Nancy Folbre reports at Economix that fewer than half of recent college graduates are employed in jobs that require college degrees and that their real entry level wages are lower now than they were in 2000. US college graduates are facing stiff competition from foreign workers here under H-1b visas, as well as by offshoring, keeping wages for these jobs depressed.
Further, he [Professor Matloff] observes that high-tech companies insisting that there is a shortage of STEM workers with advanced degrees in the United States don't seem willing to invest much in increased financial support for graduate education.
Maybe college students should seek jobs that seem less vulnerable to global competition, in fields like health sciences. But I just read an article about health care companies sending jobs overseas that gave me palpitations.
The economist Alan Blinder asserts that high educational requirements can make a job more rather than less "offshorable." Most large American companies have already figured this out – but it's not clear how many college students have.
Not only have large American companies figured this out, but Lumina Foundation and the Bill and Melinda Gates Foundation funded a study at Georgetown University's Center on Education and the Workforce to calculate how many more college graduates the US would need to turn out in order to drive down the college-versus-high-school wage premium from 74% to 46%! Yep, that's the plan. Your college education, even in STEM—perhaps especially in STEM—may not be your ticket to a well-paying domestic job.
The same thing is happening in China as millions of young Chinese were drawn away from blue collar work into (mostly second-rate) colleges and now cannot find white collar work, according to Damien Ma and William Adams in Foreign Affairs.
The flip side of the dearth of blue-collar labor has been the glut of recent college graduates that scarcely qualify for work in China’s competitive job market. During the beginning of the market economy era in the 1980s, less than three percent of Chinese young people received a four-year university education. This exclusive cabal of credentialed elites was placed into high flying careers and lived lifestyles befitting their social status.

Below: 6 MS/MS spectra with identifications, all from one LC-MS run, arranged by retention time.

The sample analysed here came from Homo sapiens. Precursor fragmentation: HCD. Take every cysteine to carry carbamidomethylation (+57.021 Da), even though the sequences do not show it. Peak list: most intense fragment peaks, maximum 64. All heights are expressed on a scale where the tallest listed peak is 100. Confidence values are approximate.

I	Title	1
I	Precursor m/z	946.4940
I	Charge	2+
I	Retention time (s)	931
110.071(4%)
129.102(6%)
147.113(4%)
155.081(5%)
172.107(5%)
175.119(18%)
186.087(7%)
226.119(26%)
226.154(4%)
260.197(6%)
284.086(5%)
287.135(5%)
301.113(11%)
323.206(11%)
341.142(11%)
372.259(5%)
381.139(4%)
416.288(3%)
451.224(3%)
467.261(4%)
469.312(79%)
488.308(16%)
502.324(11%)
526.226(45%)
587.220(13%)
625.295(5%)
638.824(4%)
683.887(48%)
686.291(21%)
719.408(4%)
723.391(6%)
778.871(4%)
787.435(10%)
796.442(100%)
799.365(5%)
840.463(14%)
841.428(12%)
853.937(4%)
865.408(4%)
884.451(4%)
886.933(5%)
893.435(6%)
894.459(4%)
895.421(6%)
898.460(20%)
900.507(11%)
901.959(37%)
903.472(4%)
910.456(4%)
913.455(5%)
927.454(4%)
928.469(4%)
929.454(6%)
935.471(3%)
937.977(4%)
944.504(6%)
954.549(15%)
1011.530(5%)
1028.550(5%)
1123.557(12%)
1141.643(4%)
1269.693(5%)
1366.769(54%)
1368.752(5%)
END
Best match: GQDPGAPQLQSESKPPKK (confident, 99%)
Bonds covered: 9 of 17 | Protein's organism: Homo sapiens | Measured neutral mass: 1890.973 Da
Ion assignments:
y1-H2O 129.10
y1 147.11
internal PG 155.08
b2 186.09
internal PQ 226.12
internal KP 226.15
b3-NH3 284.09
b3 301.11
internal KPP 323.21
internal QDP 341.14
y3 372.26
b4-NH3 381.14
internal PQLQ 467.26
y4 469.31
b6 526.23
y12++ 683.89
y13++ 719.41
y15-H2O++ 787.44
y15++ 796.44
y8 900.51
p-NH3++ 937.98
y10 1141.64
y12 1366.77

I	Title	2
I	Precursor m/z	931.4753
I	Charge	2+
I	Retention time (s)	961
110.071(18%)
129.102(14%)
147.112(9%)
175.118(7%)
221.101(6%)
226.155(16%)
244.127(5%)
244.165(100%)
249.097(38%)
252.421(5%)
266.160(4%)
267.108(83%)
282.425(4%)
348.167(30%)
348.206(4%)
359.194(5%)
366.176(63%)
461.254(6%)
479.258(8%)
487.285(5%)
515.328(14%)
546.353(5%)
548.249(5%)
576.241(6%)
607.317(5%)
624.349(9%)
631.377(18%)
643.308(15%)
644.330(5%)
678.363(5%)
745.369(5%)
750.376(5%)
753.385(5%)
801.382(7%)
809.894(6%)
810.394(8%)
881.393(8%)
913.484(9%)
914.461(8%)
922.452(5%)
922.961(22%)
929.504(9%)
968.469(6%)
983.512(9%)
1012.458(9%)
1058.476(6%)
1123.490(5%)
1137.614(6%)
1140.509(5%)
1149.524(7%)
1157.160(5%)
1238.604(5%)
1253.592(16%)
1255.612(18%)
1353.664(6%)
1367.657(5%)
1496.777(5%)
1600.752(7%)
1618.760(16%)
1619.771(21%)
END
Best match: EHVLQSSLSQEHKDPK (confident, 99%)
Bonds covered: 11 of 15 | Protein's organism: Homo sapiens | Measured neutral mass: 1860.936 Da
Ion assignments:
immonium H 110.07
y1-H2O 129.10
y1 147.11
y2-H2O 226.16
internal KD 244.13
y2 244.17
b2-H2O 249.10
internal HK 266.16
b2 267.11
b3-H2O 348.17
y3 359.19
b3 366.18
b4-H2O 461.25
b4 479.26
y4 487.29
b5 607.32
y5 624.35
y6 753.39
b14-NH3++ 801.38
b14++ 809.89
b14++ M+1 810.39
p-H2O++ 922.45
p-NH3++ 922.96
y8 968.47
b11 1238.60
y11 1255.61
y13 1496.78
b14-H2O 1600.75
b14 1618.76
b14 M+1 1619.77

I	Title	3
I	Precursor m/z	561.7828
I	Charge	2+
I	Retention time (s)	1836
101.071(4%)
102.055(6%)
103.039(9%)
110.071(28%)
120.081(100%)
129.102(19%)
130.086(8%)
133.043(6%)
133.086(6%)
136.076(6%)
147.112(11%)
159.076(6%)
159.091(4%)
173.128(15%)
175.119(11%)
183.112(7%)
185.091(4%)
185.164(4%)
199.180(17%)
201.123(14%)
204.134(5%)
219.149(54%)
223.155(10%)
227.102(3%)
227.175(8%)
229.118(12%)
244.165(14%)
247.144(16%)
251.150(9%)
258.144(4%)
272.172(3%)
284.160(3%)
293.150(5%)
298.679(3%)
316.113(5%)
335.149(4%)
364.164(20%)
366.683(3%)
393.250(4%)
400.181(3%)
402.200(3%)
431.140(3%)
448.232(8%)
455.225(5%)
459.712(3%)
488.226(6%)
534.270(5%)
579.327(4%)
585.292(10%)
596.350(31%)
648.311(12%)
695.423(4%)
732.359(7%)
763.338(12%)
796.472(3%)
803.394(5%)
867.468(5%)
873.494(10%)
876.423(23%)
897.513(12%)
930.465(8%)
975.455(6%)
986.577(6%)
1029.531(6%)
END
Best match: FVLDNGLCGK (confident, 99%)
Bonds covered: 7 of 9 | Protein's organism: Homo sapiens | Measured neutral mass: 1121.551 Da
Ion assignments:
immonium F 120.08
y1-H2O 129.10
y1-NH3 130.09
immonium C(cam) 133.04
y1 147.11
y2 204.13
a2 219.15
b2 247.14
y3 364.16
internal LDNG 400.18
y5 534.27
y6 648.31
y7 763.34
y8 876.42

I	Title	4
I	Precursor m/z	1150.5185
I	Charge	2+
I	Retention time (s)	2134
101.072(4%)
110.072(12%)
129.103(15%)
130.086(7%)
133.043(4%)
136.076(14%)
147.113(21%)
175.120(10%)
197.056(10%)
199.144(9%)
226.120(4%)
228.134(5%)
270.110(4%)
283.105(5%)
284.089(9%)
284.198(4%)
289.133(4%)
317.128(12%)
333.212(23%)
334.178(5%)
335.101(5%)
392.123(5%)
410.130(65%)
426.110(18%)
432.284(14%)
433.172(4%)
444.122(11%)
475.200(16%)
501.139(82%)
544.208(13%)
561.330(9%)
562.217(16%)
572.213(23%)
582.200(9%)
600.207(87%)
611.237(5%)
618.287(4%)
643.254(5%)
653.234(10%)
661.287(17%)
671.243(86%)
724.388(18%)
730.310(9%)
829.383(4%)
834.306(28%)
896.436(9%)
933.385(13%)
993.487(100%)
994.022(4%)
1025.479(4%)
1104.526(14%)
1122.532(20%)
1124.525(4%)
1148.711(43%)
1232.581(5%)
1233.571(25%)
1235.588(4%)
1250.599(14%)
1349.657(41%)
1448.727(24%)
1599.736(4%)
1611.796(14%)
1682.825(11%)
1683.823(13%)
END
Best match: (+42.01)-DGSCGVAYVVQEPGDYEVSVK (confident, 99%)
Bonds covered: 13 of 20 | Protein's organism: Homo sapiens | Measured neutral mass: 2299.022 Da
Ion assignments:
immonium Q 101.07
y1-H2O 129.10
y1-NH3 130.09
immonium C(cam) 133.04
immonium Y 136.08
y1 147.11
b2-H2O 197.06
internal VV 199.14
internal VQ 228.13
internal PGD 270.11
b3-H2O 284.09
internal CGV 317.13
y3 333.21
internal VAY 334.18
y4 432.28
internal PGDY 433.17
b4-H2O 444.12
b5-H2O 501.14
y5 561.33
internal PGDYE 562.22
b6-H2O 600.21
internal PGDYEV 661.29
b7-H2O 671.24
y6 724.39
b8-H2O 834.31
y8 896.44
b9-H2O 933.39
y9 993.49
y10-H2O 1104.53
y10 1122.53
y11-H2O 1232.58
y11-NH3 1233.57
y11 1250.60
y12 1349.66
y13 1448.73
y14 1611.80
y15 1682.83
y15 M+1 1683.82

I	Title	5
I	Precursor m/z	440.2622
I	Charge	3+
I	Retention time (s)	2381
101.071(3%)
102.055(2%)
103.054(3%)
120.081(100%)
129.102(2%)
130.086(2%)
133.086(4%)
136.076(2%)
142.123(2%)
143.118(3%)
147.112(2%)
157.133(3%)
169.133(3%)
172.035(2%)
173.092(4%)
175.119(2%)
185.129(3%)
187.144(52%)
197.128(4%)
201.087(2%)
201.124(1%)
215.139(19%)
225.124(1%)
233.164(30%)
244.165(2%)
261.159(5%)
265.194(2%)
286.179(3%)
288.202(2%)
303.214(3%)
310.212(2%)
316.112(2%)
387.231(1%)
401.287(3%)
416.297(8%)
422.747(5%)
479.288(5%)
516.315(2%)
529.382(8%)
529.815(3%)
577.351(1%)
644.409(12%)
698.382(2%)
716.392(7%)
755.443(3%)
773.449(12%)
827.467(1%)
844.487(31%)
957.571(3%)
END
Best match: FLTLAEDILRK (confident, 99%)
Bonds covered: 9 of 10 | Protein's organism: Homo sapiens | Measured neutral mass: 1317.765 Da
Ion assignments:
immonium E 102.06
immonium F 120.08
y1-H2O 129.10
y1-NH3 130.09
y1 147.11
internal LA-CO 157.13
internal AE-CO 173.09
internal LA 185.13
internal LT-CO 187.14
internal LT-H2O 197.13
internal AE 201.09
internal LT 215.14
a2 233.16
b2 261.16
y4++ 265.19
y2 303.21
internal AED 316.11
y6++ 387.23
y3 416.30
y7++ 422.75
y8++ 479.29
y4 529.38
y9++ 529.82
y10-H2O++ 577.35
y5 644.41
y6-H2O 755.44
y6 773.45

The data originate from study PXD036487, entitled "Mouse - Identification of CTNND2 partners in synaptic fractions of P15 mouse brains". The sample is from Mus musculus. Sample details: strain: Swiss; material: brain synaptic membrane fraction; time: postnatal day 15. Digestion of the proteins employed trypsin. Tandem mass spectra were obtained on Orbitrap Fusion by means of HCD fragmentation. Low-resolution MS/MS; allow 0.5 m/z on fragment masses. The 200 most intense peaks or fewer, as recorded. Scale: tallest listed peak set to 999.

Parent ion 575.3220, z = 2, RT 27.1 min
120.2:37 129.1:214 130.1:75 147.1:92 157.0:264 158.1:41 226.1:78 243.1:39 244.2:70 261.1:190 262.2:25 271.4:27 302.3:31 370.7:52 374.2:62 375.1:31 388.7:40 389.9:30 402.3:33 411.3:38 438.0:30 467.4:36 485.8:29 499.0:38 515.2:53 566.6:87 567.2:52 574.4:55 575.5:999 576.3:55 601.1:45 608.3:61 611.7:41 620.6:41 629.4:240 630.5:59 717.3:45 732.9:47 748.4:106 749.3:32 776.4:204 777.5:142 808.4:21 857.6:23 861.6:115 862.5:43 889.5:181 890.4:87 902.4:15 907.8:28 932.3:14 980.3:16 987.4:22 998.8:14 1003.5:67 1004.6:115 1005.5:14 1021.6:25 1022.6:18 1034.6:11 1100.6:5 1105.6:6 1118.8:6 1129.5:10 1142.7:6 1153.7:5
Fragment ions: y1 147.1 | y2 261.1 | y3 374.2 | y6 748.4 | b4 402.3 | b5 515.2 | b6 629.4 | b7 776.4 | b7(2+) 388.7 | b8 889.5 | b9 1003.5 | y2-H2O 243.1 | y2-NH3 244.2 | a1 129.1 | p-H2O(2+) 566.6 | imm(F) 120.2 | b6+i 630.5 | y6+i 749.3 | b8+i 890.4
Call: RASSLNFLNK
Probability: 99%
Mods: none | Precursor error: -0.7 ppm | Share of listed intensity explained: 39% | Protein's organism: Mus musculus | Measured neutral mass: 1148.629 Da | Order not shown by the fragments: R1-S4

That was then. College graduates now face a life that would be totally unrecognizable to those a generation earlier, who had the fortune of first-mover advantage. Tripling the size of the higher education system in only a decade has meant a rapid proliferation of new institutions, most of which provide educations -- and professional prospects -- that can’t compare with those of the graduates of the top tier institutions. A massive riot in 2006 illustrated how different the prospects are for graduates of elite universities and those of newer ones: Some graduates of the satellite campus of a university in central China apparently went berserk when they discovered that their diplomas designated them graduates of the satellite, not of the parent university as they were originally promised.
In a situation that would sound familiar to Americans, graduates of new and lower-ranked universities have struggled to find good entry-level jobs. They live in small, crowded, shared apartments at the edge of major cities, scraping by to make rent. The plum jobs for university graduates at state-owned enterprises, in government, or at glitzy multinationals are no more attainable for these young people than for migrant laborers of the same age. And the college graduates won’t take the manufacturing jobs, perhaps to their detriment: average starting wages for college graduates were actually lower than average migrant worker salaries in 2011. Without a good employer to secure their place in urban China, these young people do not simply struggle economically; in many ways, they can be as marginalized from the economic and social fabric of their urban life as are migrant workers.